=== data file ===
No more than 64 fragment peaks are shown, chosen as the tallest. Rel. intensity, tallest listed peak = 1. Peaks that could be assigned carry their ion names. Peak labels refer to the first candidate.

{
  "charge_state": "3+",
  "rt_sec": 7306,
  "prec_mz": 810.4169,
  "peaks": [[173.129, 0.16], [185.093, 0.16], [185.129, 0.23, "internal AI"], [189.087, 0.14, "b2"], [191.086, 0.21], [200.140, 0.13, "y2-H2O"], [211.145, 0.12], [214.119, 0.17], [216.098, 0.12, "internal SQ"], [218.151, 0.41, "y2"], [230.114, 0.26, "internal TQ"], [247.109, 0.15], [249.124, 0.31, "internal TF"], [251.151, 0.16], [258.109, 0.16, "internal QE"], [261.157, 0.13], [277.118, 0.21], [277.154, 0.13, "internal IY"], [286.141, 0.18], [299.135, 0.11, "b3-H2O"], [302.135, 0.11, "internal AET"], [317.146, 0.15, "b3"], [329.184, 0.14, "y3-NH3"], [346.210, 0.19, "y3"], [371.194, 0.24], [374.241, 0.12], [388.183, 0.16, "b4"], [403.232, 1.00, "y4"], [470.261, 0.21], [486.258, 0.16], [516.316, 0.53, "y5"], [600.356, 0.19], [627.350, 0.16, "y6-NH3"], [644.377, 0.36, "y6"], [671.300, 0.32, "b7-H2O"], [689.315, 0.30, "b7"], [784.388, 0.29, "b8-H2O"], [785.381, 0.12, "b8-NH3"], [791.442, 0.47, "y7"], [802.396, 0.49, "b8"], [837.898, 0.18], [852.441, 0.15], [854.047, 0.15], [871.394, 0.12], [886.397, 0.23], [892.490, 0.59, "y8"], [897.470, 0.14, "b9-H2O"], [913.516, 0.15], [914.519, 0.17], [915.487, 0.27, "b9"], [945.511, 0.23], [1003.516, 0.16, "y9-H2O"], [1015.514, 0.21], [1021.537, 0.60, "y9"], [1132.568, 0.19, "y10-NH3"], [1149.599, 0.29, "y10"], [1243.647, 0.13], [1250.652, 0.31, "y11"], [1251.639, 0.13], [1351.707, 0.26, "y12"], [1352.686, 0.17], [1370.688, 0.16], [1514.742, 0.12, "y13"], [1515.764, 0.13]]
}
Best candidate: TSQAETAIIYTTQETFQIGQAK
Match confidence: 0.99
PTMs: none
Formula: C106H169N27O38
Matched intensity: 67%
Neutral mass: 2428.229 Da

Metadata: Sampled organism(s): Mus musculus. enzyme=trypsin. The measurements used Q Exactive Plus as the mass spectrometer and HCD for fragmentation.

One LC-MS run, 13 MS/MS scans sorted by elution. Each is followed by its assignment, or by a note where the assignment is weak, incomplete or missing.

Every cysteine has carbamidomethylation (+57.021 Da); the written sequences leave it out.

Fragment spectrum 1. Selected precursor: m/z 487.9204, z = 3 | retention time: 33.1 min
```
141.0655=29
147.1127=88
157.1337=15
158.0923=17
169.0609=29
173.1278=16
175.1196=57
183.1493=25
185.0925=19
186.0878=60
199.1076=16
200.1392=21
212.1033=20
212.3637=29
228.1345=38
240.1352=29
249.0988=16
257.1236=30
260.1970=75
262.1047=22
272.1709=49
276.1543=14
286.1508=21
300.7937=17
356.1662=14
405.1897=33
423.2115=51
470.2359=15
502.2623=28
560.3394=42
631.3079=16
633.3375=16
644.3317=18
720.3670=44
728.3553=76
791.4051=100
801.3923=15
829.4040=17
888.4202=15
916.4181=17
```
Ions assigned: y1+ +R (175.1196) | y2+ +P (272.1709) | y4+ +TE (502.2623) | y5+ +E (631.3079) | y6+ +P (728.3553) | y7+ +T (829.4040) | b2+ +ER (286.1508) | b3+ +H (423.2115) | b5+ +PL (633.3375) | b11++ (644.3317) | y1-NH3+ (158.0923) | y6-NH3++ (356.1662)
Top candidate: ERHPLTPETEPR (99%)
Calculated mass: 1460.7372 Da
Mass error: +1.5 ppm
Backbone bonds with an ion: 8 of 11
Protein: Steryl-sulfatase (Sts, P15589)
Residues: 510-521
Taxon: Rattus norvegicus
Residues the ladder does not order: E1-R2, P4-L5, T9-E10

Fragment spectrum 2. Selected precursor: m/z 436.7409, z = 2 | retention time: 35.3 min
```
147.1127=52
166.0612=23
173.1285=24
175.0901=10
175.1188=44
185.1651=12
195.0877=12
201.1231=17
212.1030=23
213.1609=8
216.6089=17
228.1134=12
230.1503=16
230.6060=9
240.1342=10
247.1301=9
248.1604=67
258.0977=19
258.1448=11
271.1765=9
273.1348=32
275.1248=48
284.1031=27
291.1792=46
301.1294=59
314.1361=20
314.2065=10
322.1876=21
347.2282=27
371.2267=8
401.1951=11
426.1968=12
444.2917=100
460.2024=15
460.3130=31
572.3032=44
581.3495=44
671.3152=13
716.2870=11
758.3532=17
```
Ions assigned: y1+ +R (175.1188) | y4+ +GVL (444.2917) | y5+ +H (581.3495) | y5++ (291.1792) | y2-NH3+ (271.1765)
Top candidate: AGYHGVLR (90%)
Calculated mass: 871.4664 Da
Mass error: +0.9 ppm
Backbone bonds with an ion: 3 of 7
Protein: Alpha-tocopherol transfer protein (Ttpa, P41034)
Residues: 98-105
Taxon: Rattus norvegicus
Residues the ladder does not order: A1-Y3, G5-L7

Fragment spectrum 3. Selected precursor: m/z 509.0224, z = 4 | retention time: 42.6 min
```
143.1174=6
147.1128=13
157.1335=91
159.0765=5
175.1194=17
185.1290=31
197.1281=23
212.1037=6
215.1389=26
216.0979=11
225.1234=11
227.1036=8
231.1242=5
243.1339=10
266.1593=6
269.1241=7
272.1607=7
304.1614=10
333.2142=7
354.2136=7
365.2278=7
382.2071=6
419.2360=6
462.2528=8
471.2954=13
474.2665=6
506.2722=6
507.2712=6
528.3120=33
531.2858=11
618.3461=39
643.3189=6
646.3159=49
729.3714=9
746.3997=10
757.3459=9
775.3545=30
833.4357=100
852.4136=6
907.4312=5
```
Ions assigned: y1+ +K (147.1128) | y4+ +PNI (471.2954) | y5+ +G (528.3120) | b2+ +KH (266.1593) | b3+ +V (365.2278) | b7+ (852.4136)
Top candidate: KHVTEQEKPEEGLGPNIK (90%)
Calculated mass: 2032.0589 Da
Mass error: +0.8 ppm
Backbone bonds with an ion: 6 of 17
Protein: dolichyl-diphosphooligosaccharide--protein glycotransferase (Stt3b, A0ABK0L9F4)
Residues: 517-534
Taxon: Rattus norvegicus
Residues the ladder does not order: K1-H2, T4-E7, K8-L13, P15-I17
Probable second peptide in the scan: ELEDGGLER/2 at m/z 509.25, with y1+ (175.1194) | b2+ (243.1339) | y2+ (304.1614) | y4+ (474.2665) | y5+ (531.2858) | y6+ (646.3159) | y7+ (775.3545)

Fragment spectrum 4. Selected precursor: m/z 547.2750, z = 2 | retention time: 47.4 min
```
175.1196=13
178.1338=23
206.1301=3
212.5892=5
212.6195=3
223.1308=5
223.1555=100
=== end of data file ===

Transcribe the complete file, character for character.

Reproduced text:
No more than 64 fragment peaks are shown, chosen as the tallest. Rel. intensity, tallest listed peak = 1. Peaks that could be assigned carry their ion names. Peak labels refer to the first candidate.

{
  "charge_state": "3+",
  "rt_sec": 7306,
  "prec_mz": 810.4169,
  "peaks": [[173.129, 0.16], [185.093, 0.16], [185.129, 0.23, "internal AI"], [189.087, 0.14, "b2"], [191.086, 0.21], [200.140, 0.13, "y2-H2O"], [211.145, 0.12], [214.119, 0.17], [216.098, 0.12, "internal SQ"], [218.151, 0.41, "y2"], [230.114, 0.26, "internal TQ"], [247.109, 0.15], [249.124, 0.31, "internal TF"], [251.151, 0.16], [258.109, 0.16, "internal QE"], [261.157, 0.13], [277.118, 0.21], [277.154, 0.13, "internal IY"], [286.141, 0.18], [299.135, 0.11, "b3-H2O"], [302.135, 0.11, "internal AET"], [317.146, 0.15, "b3"], [329.184, 0.14, "y3-NH3"], [346.210, 0.19, "y3"], [371.194, 0.24], [374.241, 0.12], [388.183, 0.16, "b4"], [403.232, 1.00, "y4"], [470.261, 0.21], [486.258, 0.16], [516.316, 0.53, "y5"], [600.356, 0.19], [627.350, 0.16, "y6-NH3"], [644.377, 0.36, "y6"], [671.300, 0.32, "b7-H2O"], [689.315, 0.30, "b7"], [784.388, 0.29, "b8-H2O"], [785.381, 0.12, "b8-NH3"], [791.442, 0.47, "y7"], [802.396, 0.49, "b8"], [837.898, 0.18], [852.441, 0.15], [854.047, 0.15], [871.394, 0.12], [886.397, 0.23], [892.490, 0.59, "y8"], [897.470, 0.14, "b9-H2O"], [913.516, 0.15], [914.519, 0.17], [915.487, 0.27, "b9"], [945.511, 0.23], [1003.516, 0.16, "y9-H2O"], [1015.514, 0.21], [1021.537, 0.60, "y9"], [1132.568, 0.19, "y10-NH3"], [1149.599, 0.29, "y10"], [1243.647, 0.13], [1250.652, 0.31, "y11"], [1251.639, 0.13], [1351.707, 0.26, "y12"], [1352.686, 0.17], [1370.688, 0.16], [1514.742, 0.12, "y13"], [1515.764, 0.13]]
}
Best candidate: TSQAETAIIYTTQETFQIGQAK
Match confidence: 0.99
PTMs: none
Formula: C106H169N27O38
Matched intensity: 67%
Neutral mass: 2428.229 Da

Metadata: Sampled organism(s): Mus musculus. enzyme=trypsin. The measurements used Q Exactive Plus as the mass spectrometer and HCD for fragmentation.

One LC-MS run, 13 MS/MS scans sorted by elution. Each is followed by its assignment, or by a note where the assignment is weak, incomplete or missing.

Every cysteine has carbamidomethylation (+57.021 Da); the written sequences leave it out.

Fragment spectrum 1. Selected precursor: m/z 487.9204, z = 3 | retention time: 33.1 min
```
141.0655=29
147.1127=88
157.1337=15
158.0923=17
169.0609=29
173.1278=16
175.1196=57
183.1493=25
185.0925=19
186.0878=60
199.1076=16
200.1392=21
212.1033=20
212.3637=29
228.1345=38
240.1352=29
249.0988=16
257.1236=30
260.1970=75
262.1047=22
272.1709=49
276.1543=14
286.1508=21
300.7937=17
356.1662=14
405.1897=33
423.2115=51
470.2359=15
502.2623=28
560.3394=42
631.3079=16
633.3375=16
644.3317=18
720.3670=44
728.3553=76
791.4051=100
801.3923=15
829.4040=17
888.4202=15
916.4181=17
```
Ions assigned: y1+ +R (175.1196) | y2+ +P (272.1709) | y4+ +TE (502.2623) | y5+ +E (631.3079) | y6+ +P (728.3553) | y7+ +T (829.4040) | b2+ +ER (286.1508) | b3+ +H (423.2115) | b5+ +PL (633.3375) | b11++ (644.3317) | y1-NH3+ (158.0923) | y6-NH3++ (356.1662)
Top candidate: ERHPLTPETEPR (99%)
Calculated mass: 1460.7372 Da
Mass error: +1.5 ppm
Backbone bonds with an ion: 8 of 11
Protein: Steryl-sulfatase (Sts, P15589)
Residues: 510-521
Taxon: Rattus norvegicus
Residues the ladder does not order: E1-R2, P4-L5, T9-E10

Fragment spectrum 2. Selected precursor: m/z 436.7409, z = 2 | retention time: 35.3 min
```
147.1127=52
166.0612=23
173.1285=24
175.0901=10
175.1188=44
185.1651=12
195.0877=12
201.1231=17
212.1030=23
213.1609=8
216.6089=17
228.1134=12
230.1503=16
230.6060=9
240.1342=10
247.1301=9
248.1604=67
258.0977=19
258.1448=11
271.1765=9
273.1348=32
275.1248=48
284.1031=27
291.1792=46
301.1294=59
314.1361=20
314.2065=10
322.1876=21
347.2282=27
371.2267=8
401.1951=11
426.1968=12
444.2917=100
460.2024=15
460.3130=31
572.3032=44
581.3495=44
671.3152=13
716.2870=11
758.3532=17
```
Ions assigned: y1+ +R (175.1188) | y4+ +GVL (444.2917) | y5+ +H (581.3495) | y5++ (291.1792) | y2-NH3+ (271.1765)
Top candidate: AGYHGVLR (90%)
Calculated mass: 871.4664 Da
Mass error: +0.9 ppm
Backbone bonds with an ion: 3 of 7
Protein: Alpha-tocopherol transfer protein (Ttpa, P41034)
Residues: 98-105
Taxon: Rattus norvegicus
Residues the ladder does not order: A1-Y3, G5-L7

Fragment spectrum 3. Selected precursor: m/z 509.0224, z = 4 | retention time: 42.6 min
```
143.1174=6
147.1128=13
157.1335=91
159.0765=5
175.1194=17
185.1290=31
197.1281=23
212.1037=6
215.1389=26
216.0979=11
225.1234=11
227.1036=8
231.1242=5
243.1339=10
266.1593=6
269.1241=7
272.1607=7
304.1614=10
333.2142=7
354.2136=7
365.2278=7
382.2071=6
419.2360=6
462.2528=8
471.2954=13
474.2665=6
506.2722=6
507.2712=6
528.3120=33
531.2858=11
618.3461=39
643.3189=6
646.3159=49
729.3714=9
746.3997=10
757.3459=9
775.3545=30
833.4357=100
852.4136=6
907.4312=5
```
Ions assigned: y1+ +K (147.1128) | y4+ +PNI (471.2954) | y5+ +G (528.3120) | b2+ +KH (266.1593) | b3+ +V (365.2278) | b7+ (852.4136)
Top candidate: KHVTEQEKPEEGLGPNIK (90%)
Calculated mass: 2032.0589 Da
Mass error: +0.8 ppm
Backbone bonds with an ion: 6 of 17
Protein: dolichyl-diphosphooligosaccharide--protein glycotransferase (Stt3b, A0ABK0L9F4)
Residues: 517-534
Taxon: Rattus norvegicus
Residues the ladder does not order: K1-H2, T4-E7, K8-L13, P15-I17
Probable second peptide in the scan: ELEDGGLER/2 at m/z 509.25, with y1+ (175.1194) | b2+ (243.1339) | y2+ (304.1614) | y4+ (474.2665) | y5+ (531.2858) | y6+ (646.3159) | y7+ (775.3545)

Fragment spectrum 4. Selected precursor: m/z 547.2750, z = 2 | retention time: 47.4 min
```
175.1196=13
178.1338=23
206.1301=3
212.5892=5
212.6195=3
223.1308=5
223.1555=100